DevOps Blog

Stay in the know with in-depth articles about DevOps, micro-services and cloud native topics, delivered to you weekly.

Streaming Servers: Everything You Need To Know

Written by Marius Rimkus
on November 28, 2019

Live streaming has evolved from being an exclusive technology that only covered major global events to a growing industry that has taken the world by storm.

The influence is not just limited to individuals, but major corporate players and technological giants have invested in harvesting the growing potential of the live stream industry – it is now estimated to be valued at $70 billion.

But do you know how live streaming works? Apart from a camera and microphone, there is much more that goes behind making a live stream possible – such as the streaming server.

 

What Is A Streaming Server?

In essence, streaming actually refers to the constant state of media transmission that occurs over the internet – from the streaming source to your desktops, laptops, smartphones, etc. As such, the streaming server is the software foundation that enables the transmission.

How Does It Work?

Live streaming usually has three prerequisites – the source media, a streaming server and a web server required to deliver the files. Once the streaming server has the required data that it needs to transmit, it makes use of the webserver to help send the files.

When you access a web page and choose the file you want to access, you are basically sending a signal to the streaming server to deliver the required file (live stream) to your relevant screen. Once the request is received, the streaming server directly communicates with your computer – thus bypassing the webserver.

Much like other over-the-internet data transfers, audio and video components of the live stream are broken down into tiny packets of data before being sent over; the entire live streaming file is transferred via such small installments.

The media player of your relevant web browser continues to play these files as soon as they receive them. This allows for a highly immersive, uninterrupted experience that is the reason behind live streaming’s popularity.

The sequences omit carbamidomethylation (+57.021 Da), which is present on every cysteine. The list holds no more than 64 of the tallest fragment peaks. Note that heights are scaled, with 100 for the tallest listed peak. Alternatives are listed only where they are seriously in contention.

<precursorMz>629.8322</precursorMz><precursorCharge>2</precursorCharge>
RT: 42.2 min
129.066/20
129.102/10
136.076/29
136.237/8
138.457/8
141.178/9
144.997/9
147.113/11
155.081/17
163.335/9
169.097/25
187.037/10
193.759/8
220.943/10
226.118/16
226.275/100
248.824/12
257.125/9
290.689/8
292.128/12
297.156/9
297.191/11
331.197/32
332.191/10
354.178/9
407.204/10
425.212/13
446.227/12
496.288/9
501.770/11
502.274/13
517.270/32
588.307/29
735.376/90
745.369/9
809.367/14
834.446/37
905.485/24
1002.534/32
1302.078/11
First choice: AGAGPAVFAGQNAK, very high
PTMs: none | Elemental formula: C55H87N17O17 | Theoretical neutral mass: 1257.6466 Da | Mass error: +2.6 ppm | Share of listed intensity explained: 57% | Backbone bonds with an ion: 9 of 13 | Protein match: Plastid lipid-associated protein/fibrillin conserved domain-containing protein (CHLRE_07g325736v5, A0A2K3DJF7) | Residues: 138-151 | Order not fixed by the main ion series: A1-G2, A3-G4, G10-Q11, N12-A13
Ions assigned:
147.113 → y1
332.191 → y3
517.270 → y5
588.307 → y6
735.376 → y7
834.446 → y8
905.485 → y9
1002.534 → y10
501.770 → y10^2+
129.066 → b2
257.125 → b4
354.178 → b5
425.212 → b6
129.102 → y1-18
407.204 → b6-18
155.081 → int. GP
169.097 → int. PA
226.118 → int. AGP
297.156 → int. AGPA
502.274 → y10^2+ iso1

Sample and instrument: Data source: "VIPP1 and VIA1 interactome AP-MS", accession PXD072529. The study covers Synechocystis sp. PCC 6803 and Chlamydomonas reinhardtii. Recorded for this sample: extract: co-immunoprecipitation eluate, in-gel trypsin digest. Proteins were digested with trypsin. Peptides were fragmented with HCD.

However, the dynamic nature of live streaming is one of the major causes why it requires a different setup altogether – right from the very basics.

 

Live Streaming Servers – What Makes Them Different?

The transfer of data is administered by an established set of rules that facilitate such transmission. Some of the most commonplace protocols include TCP (transmission control protocol) and FTP (file transfer protocol) that allow data to be sent over the internet.

But TCP and FTP protocols have been in use for many years and operate a little differently. They were designed to prioritize reliability over the speed of transfer, which makes sense for conventional use like surfing the internet and downloading data.

These protocols make sure that the final file is complete and in order. Here’s a list of decisions theys undertake to make that possible:

  • They resend data packets that have been lost in transit
  • They resend packets that have been damaged
  • Data packets that are not in order can be reassembled once the rest of the file has finished downloading

Errors during transfer and varying internet bandwidth can affect how packets reach the destination. Protocols such as TCP and FTP ensure that regardless of such issues, you receive the complete file once the loading/downloading process is finished.